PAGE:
The DroidDevCast is a weekly podcast brought to you by the team at Esper, where we explore all things Android, DevOps, and open source software development. In this episode, Esper Platform Evangelist Rin Oliver spoke with Siyata Mobile, Inc. VP of Sales Jason DePue to learn more about the variety of Android devices available in the public sector brought to North American markets by Siyata, and the intersections of the logistics industry and Android.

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Founded in 2012 in Montreal, Canada and with its products designed and developed in Israel, Siyata Mobile, Inc. may not register to some, but is familiar to American markets, licensed under the brand name Uniden. Siyata offers three major product lines under its platform, including in-vehicle devices such as the UV350 and other rugged handheld devices, smartphones, feature phones, and the Uniden cellular booster, which DePue notes has been a critical offering for Siyata Mobile’s customers while they are working from home.

Options for Rugged Devices 

Siyata Mobile’s in-vehicle device the UV350 is unique in that it is an Android smartphone, but re-imagined and designed to suit the needs of the public sector. “When you first look at it, you go, ‘Huh, that’s a different form factor.’ It’s because we’ve taken that form factor, we’ve turned the smartphone on its side, so it’s a 5.5-inch screen in landscape mode with a physical keyboard down below, and when I say “keyboard,” I mean a numeric keypad, a navigation button. Even though it is a full-blown Android smartphone, full touch features on it, all the Android apps people know and use and love and those things, it really is designed as an in-vehicle communicator. When I say that, that really focuses on push-to-talk services, whether it’s AT&T’s Enhanced Push-to-Talk, Verizon’s version, the great version from Zello, ESChat is another great one out on the market. Our focus is in-vehicle use, whether it’s logistics, transportation, first responders, yellow bus, the list can go on and on when you think about an in-vehicle communication device.”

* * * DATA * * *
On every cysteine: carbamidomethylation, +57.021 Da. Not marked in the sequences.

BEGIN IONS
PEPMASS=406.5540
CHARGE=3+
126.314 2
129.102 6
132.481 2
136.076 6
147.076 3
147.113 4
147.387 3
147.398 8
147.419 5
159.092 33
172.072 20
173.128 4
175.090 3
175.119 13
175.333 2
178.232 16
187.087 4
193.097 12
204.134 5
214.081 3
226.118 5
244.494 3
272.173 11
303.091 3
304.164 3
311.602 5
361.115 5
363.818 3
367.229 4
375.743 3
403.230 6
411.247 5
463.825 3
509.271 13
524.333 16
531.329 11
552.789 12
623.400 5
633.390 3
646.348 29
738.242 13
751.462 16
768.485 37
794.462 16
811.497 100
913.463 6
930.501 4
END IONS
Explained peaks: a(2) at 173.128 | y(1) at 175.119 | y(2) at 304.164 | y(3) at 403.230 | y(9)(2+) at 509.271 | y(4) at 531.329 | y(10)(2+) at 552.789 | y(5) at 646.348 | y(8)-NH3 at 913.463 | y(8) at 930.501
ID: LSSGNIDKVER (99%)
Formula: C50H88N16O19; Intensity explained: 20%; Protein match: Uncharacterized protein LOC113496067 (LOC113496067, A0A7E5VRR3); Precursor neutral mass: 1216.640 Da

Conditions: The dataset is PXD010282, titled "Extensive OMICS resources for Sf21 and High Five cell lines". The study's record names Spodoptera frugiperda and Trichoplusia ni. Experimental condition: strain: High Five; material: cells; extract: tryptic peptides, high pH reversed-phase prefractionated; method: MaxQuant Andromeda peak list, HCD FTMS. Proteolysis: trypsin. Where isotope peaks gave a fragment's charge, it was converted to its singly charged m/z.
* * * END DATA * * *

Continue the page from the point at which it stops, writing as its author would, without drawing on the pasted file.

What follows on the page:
A UV350 Android Device
A UV350 Device — Image Credit: Siyata Mobile, Inc.

Not only is the UV350 interesting from a form factor standpoint, it also stands out for the evolutionary strides that have been made when it comes to push-to-talk support for Android devices, and is part of why Siyata Mobile chose Android for this particular device. DePue went on to explain that carrier agnostic push-to-talk support is now standard across all major carriers, with Android offering robust messaging, location services, and a variety of extras. The key word that came up in this interview was, ‘Flexibility,’ as DePue mentioned. In particular, having the flexibility to design a device such as the UV350 and expand its offerings over time. “As new technologies, new apps come along, it can work and fit on the device very easily, and that’s one of the reasons we’re partnering with Esper. We realize that bigger agencies need that mobile device management solution. Well, we want to have a solution that’s not only reliable, but a company like Esper that’s based here in the US to have it on our devices and be an option for the customers,” said DePue.

A fire truck sitting outside a fire department

The Creation and History of FirstNet

After the tragedy of 9/11/2001, there arose a clear need for a dedicated cellular network accessible only to first-responders. A government mandate was issued to create FirstNet, the United States of America’s first nationwide first-responder network, DePue went on to explain. It is crucial, DePue noted, to understand that while AT&T won the contract to build FirstNet, that it is wholly separate from AT&T, Verizon, or any other standard cellular network. It has its own secure, dedicated cellular network. Regular cellular users cannot operate their devices on that network, but first responders calls and messages will always go through on it. “They can then talk to other agencies that are on FirstNet also, so if something like that happens again, like 9/11 and there’s different agencies all coming in, they can all communicate together and they’re guaranteed service, also. You and I still might not be able to make a phone call, but they certainly will, and that’s what FirstNet is,” said DePue.